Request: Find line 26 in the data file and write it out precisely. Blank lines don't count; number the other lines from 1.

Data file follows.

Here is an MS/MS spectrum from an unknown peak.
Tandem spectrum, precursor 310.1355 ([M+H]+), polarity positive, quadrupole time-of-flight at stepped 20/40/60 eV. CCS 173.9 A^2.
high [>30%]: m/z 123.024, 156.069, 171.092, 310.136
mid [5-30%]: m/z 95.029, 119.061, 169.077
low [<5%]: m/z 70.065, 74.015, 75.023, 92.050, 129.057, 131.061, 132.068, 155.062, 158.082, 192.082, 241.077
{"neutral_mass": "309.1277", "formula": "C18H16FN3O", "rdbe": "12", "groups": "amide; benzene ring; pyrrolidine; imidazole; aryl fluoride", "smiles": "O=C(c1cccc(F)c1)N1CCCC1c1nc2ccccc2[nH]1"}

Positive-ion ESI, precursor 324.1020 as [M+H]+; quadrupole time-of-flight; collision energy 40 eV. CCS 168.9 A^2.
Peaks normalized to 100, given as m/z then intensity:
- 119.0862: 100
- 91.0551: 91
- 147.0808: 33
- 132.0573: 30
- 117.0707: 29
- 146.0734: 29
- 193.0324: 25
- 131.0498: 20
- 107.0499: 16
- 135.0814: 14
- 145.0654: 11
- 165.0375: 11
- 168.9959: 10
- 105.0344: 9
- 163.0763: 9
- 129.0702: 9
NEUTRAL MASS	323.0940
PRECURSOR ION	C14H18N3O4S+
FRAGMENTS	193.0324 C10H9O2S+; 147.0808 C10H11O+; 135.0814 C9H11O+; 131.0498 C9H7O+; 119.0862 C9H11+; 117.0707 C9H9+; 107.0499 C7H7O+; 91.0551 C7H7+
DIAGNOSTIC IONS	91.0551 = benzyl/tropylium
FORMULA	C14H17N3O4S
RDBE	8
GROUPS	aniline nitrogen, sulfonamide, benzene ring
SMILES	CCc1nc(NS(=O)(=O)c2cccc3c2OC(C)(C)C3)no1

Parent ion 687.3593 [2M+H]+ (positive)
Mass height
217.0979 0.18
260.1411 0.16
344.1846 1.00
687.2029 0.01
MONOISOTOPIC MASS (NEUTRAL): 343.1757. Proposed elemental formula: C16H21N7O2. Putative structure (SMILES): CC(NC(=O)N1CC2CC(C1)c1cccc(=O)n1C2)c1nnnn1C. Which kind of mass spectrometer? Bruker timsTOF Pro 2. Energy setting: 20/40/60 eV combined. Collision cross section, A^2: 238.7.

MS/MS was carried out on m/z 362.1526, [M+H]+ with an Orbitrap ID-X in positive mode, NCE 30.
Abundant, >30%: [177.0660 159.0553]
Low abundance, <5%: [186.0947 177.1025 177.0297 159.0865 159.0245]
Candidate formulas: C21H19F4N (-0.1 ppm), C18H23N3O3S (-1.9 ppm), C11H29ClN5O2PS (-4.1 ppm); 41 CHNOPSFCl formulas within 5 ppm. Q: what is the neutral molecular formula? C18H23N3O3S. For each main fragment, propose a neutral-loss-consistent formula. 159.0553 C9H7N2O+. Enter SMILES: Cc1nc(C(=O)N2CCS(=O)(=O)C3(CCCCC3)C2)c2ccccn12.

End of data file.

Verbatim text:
PRECURSOR ION	C14H18N3O4S+